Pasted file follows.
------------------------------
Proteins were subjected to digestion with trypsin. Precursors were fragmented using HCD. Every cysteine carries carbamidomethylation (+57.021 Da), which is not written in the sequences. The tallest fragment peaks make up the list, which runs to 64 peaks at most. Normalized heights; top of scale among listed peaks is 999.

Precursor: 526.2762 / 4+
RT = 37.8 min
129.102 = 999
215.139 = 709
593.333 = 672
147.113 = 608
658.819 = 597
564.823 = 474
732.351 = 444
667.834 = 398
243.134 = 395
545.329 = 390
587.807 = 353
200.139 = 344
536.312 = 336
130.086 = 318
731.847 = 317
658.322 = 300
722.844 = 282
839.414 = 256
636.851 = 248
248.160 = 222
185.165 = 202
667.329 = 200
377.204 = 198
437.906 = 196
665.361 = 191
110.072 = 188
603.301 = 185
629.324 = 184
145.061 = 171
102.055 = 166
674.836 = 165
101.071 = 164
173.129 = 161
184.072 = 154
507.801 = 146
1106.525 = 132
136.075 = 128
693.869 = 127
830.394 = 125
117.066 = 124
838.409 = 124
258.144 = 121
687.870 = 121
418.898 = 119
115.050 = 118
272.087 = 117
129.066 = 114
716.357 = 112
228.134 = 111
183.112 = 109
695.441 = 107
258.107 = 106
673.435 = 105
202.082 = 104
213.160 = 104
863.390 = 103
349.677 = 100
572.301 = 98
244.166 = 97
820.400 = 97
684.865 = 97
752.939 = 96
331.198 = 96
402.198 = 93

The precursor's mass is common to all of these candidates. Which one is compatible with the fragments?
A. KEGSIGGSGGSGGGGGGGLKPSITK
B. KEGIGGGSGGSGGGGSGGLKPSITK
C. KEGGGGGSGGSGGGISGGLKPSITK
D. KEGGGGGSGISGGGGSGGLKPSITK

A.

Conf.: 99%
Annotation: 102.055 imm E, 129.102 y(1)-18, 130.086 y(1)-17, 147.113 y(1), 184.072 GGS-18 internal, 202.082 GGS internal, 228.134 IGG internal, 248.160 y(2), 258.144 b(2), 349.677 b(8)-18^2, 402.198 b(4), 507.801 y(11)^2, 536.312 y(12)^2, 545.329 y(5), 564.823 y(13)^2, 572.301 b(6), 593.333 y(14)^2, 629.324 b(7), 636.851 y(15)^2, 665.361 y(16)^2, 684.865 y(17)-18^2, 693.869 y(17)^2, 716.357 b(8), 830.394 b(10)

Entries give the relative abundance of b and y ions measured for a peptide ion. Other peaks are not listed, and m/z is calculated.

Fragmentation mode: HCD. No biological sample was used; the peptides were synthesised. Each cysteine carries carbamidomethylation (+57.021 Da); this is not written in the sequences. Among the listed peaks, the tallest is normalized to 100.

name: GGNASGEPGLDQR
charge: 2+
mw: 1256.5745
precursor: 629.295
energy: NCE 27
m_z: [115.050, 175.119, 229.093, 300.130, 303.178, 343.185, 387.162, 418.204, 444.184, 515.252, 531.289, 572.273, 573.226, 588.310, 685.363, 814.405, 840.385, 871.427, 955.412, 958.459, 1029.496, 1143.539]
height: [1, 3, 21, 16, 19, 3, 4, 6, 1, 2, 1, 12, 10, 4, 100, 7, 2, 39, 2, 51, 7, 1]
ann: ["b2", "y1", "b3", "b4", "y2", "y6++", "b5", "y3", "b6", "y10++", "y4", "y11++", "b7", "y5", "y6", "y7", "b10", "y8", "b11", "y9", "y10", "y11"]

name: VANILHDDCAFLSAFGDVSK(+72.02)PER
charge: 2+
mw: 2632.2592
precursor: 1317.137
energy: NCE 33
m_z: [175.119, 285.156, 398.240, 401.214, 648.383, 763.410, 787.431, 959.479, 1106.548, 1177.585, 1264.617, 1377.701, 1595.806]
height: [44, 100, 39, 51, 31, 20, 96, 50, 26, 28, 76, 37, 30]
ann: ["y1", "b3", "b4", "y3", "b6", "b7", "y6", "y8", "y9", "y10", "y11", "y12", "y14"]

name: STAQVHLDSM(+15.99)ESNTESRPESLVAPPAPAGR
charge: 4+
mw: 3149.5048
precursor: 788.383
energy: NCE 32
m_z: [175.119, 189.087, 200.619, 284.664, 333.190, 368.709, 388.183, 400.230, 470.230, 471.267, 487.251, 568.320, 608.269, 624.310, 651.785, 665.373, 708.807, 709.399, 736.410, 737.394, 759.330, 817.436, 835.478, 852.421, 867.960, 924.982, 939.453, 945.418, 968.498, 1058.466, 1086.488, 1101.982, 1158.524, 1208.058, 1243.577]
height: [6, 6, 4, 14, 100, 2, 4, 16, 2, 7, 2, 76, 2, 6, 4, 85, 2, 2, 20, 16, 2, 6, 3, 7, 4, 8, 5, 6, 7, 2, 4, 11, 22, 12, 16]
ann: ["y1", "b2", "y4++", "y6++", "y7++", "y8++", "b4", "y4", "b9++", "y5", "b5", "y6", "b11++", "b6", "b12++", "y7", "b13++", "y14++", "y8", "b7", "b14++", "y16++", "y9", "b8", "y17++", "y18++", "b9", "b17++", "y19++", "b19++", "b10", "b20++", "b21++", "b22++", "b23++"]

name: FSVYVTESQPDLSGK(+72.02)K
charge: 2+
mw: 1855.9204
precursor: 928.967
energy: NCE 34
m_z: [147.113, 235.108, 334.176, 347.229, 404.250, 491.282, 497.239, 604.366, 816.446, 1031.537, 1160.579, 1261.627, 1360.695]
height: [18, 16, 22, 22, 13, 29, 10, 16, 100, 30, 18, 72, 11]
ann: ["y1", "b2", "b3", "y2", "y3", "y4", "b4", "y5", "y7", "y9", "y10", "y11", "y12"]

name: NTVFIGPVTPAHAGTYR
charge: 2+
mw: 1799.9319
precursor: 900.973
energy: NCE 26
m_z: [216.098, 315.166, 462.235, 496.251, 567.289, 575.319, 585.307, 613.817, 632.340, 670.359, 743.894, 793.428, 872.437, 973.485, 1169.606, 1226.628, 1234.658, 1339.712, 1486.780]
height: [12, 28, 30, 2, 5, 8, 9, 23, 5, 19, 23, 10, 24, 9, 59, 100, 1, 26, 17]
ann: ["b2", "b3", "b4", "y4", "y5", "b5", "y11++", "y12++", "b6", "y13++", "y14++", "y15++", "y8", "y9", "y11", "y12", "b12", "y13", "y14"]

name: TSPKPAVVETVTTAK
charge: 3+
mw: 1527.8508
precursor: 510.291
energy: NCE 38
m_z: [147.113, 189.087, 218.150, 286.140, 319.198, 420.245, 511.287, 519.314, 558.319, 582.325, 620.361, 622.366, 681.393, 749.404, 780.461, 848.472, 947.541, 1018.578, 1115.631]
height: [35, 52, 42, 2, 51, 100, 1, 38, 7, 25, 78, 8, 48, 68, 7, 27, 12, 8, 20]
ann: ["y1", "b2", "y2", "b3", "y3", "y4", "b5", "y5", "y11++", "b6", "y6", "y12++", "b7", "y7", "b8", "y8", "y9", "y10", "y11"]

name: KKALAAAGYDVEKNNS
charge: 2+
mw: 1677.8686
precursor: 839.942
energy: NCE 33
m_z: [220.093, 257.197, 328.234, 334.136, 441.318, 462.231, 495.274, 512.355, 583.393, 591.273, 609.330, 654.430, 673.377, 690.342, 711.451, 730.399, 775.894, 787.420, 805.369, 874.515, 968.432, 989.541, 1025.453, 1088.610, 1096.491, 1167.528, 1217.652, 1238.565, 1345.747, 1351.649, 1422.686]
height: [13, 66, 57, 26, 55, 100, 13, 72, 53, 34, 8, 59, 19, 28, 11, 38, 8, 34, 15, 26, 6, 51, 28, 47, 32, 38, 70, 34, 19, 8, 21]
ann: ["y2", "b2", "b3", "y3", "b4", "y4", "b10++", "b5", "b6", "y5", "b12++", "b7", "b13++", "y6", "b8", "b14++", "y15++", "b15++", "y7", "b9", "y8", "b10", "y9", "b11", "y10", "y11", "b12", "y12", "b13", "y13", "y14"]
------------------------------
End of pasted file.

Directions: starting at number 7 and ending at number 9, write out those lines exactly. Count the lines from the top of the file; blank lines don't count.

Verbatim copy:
147.113 = 608
658.819 = 597
564.823 = 474